Sunday, September 7, 2008

It's at Itaewon

I met up with some of the folks from training in a district of downtown Seoul called Itaewon on Saturday afternoon. It took me forty-five minutes: 10 minute walk to busstop, 15 minute ride to Hapjeong Station (line 2-6 junction), 5 minutes wandering around the station, 15 minutes on Line 6 subway to Itaewon Station, Exit 1, where Karen was kind enough to wait for me.

Above is a map of a small section of the subway. I live about at the last "o" in Omokgyo. For a full-size map, click here. On the way home, I successfully navigated to the station and made it to the busstop. I was unsure which side of the road to stand on, and every bus was packed like a proverbial sardine can. Twenty minutes of that would be okay, but an hour was too much (if I was headed out instead of in), so I took a taxi. It only cost 5000 W from Hapjeong to my officetel.

Now, about Itaewon: this is the best-known hang-out area for ex-pats in Seoul. Initial stop was 3 Alley, Karen's favorite place--by 15:00, I was hungry, and got a huge, well-cooked sirloin steak with some delicious potatoes for 18,500 W, about what you'd pay at Outback back home.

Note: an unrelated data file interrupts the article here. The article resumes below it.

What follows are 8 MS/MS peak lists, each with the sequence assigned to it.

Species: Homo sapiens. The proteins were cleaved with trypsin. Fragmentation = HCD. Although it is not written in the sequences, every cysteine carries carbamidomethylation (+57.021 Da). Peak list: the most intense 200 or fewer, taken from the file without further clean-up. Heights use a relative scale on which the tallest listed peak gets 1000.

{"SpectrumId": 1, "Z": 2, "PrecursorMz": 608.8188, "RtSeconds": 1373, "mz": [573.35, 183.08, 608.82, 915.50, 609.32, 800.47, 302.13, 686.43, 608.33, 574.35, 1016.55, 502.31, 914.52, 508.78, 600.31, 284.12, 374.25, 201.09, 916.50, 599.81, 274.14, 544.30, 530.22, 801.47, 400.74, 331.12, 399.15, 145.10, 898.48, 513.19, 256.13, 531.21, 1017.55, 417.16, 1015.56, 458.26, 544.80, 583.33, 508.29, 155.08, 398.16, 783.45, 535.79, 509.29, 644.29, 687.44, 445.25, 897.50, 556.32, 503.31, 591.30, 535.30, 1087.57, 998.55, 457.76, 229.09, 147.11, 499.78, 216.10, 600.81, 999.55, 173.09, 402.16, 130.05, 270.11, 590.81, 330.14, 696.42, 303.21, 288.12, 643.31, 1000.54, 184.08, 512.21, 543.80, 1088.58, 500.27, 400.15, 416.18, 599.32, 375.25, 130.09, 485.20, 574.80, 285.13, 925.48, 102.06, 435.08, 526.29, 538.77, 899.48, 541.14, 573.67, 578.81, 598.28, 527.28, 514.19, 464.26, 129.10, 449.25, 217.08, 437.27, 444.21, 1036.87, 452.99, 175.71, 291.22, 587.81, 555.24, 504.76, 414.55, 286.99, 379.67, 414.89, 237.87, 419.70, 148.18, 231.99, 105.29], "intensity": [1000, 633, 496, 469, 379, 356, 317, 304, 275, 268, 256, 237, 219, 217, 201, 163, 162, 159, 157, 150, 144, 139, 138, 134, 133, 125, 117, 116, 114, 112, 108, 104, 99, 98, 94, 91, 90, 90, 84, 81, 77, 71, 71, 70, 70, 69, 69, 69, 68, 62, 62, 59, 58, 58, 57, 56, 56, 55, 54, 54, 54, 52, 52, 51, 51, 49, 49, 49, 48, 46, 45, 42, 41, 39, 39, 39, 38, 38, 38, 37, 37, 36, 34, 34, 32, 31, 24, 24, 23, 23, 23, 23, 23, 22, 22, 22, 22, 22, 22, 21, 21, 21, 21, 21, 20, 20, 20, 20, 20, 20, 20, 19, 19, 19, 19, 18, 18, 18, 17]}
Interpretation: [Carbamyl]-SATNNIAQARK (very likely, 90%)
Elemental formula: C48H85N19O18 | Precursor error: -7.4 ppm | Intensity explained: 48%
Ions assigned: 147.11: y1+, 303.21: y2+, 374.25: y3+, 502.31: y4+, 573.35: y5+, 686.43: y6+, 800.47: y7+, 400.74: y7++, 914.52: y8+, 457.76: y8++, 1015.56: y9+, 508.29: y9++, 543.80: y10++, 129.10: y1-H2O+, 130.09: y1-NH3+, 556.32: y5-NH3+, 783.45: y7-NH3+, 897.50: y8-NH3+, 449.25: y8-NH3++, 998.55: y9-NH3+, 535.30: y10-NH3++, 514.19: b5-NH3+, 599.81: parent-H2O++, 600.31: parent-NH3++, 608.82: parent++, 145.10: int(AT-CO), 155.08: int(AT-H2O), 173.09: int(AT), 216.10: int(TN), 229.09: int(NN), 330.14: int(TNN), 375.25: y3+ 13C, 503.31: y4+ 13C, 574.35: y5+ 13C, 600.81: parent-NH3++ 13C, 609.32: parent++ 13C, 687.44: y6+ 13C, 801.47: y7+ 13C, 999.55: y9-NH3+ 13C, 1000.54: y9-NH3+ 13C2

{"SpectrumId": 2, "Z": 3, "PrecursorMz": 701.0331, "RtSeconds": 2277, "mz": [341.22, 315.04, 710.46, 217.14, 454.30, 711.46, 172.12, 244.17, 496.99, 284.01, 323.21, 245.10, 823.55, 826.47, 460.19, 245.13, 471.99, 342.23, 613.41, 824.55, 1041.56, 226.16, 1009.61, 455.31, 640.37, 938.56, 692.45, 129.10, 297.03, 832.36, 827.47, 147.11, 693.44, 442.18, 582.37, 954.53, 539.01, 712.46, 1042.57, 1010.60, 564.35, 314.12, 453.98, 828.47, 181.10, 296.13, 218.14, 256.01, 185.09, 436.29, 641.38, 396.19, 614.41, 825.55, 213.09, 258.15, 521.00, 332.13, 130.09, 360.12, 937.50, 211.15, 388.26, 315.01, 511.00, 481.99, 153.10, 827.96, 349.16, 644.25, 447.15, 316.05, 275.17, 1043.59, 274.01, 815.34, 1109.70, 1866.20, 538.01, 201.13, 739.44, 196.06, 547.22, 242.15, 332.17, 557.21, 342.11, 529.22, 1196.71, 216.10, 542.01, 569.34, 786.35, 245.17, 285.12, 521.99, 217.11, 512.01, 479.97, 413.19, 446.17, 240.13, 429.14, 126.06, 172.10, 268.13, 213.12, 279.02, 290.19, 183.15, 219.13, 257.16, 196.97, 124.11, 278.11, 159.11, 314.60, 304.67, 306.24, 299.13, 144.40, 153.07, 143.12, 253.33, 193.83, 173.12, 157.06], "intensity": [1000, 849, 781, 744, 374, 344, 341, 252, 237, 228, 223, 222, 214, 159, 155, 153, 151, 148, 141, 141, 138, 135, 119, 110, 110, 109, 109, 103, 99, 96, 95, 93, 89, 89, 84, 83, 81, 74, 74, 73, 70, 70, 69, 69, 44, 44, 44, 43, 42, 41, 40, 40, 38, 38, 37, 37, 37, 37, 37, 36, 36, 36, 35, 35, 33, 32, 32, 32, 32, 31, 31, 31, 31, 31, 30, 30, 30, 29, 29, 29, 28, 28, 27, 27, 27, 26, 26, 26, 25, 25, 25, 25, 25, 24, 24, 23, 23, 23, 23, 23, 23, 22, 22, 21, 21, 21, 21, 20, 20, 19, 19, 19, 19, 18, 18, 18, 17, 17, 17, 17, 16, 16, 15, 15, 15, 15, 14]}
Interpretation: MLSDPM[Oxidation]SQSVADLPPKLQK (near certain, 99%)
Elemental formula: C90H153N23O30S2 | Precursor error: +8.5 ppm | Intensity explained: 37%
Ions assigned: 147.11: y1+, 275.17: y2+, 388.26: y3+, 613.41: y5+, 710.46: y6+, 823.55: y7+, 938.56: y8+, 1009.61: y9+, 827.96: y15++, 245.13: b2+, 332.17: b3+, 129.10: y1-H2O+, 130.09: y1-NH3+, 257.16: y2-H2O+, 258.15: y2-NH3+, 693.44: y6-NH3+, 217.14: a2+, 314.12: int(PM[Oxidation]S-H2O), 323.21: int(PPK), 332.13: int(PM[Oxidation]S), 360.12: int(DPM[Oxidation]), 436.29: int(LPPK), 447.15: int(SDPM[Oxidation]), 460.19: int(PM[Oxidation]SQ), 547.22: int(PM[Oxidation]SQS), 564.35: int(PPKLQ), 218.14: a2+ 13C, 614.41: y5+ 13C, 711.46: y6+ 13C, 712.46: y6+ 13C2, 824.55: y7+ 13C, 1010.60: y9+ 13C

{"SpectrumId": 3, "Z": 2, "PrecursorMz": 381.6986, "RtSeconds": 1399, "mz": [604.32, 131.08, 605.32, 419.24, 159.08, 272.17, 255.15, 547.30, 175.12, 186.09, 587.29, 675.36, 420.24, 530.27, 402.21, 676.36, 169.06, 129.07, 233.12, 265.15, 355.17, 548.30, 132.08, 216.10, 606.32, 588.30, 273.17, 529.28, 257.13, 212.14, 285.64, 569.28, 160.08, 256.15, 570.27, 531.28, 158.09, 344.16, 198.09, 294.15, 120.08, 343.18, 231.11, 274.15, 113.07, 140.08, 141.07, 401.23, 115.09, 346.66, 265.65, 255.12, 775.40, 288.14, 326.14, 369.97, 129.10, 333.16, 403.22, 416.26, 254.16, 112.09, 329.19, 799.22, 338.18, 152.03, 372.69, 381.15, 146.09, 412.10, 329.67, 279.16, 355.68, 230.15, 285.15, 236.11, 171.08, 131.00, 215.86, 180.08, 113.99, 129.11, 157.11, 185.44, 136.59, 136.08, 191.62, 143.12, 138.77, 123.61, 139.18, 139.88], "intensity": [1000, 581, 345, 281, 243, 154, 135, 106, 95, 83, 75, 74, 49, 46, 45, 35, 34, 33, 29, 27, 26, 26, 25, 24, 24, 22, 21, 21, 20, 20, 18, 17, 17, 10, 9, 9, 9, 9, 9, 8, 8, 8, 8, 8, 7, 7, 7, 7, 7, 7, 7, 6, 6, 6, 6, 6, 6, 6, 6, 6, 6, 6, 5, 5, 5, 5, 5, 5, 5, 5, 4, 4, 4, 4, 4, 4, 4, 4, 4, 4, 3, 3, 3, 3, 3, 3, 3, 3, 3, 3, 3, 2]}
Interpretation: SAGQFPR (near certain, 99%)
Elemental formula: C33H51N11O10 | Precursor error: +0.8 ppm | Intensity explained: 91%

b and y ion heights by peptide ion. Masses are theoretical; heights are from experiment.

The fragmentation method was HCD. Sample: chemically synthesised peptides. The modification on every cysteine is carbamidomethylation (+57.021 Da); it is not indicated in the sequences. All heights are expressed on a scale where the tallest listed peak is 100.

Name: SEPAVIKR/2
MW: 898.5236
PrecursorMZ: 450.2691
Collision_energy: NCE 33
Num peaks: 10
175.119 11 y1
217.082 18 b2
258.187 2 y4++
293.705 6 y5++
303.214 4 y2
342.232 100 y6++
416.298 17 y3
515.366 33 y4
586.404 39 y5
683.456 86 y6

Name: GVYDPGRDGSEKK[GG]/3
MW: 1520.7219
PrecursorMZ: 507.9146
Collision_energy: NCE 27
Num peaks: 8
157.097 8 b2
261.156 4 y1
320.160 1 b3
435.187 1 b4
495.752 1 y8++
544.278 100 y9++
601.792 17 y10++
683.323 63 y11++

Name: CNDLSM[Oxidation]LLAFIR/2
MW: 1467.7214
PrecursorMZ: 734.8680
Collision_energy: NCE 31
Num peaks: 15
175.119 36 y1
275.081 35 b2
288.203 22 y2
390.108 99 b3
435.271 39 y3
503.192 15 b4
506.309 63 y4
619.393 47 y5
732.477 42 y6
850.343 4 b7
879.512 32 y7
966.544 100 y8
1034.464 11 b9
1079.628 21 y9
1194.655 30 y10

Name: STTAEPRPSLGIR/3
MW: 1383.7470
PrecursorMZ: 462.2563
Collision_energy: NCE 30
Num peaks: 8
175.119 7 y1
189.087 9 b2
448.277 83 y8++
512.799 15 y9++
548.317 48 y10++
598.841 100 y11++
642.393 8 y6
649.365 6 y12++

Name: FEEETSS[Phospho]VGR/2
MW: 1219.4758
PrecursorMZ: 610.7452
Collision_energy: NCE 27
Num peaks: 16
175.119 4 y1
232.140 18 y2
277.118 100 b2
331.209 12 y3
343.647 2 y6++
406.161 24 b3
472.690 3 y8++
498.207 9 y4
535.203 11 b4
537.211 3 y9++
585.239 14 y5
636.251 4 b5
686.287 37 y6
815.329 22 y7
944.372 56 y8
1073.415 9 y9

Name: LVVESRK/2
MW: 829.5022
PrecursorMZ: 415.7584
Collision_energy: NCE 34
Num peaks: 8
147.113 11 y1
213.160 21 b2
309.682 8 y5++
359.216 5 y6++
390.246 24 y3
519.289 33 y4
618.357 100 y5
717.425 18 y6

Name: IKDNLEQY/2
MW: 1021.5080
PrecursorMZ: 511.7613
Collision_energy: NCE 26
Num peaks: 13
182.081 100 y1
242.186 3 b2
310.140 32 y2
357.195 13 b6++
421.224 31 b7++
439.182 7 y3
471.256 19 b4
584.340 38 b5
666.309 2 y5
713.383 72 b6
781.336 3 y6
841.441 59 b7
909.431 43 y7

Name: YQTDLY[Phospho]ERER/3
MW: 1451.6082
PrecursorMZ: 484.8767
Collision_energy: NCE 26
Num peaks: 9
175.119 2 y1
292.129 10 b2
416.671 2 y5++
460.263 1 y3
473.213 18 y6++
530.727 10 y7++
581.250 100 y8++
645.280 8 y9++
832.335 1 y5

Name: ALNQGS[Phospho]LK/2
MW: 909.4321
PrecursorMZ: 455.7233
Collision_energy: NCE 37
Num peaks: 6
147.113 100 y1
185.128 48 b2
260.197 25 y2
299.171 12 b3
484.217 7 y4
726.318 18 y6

Later, we went to buy me a cellphone, and walked down the street to an Irish pub called Wolfhound while waiting for the account to be set up (visited my first PC-bang, as well, to print off a copy of my passport for the cellphone paperwork). They had a number of Irish ales, but the music was geared to the, um, younger crowd. Final stop was Seoul Bar, where the conversation was monopolized by a tall, obnoxious Scandanavian named Johann who is a safety inspector for KAL. Also met a bushy-browed Scot named Bob who is an operations specialist for the subway system.

On the way home, I finally bought a T-Money card, which is a public transport pass you just place on a sensor pad at the beginning and end of your trip, and it subtracts the correct amount from your account.

Though I'm not really a bar-crawler these days, it was fun, and I saw lots of places I want to come back to visit: Turkish kabobs, tandoori, Thai food. Oh, and Outback Steakhouse.
UPDATE (9/9/08, 8:00 PM): Photo of Seoul subway car on the way home, taken with my cellphone--
Seoul Metro subway car


Kelsey said...

Ah, Itaewon. So useful to foreigners, and sketchy.


Adam said...

Wanted to let you know I'm enjoying your blog. I'm spending a year on Kyushu in Japan and am coming to visit South Korea this week, so I was searching for interesting blogs. Even after my trip to Korea is over, I imagine I will continue to read your posts. Your journeys and thoughts mirror mine (also an American) even though the destination country is different.

Rod said...

The subway car looks very orderly and clean.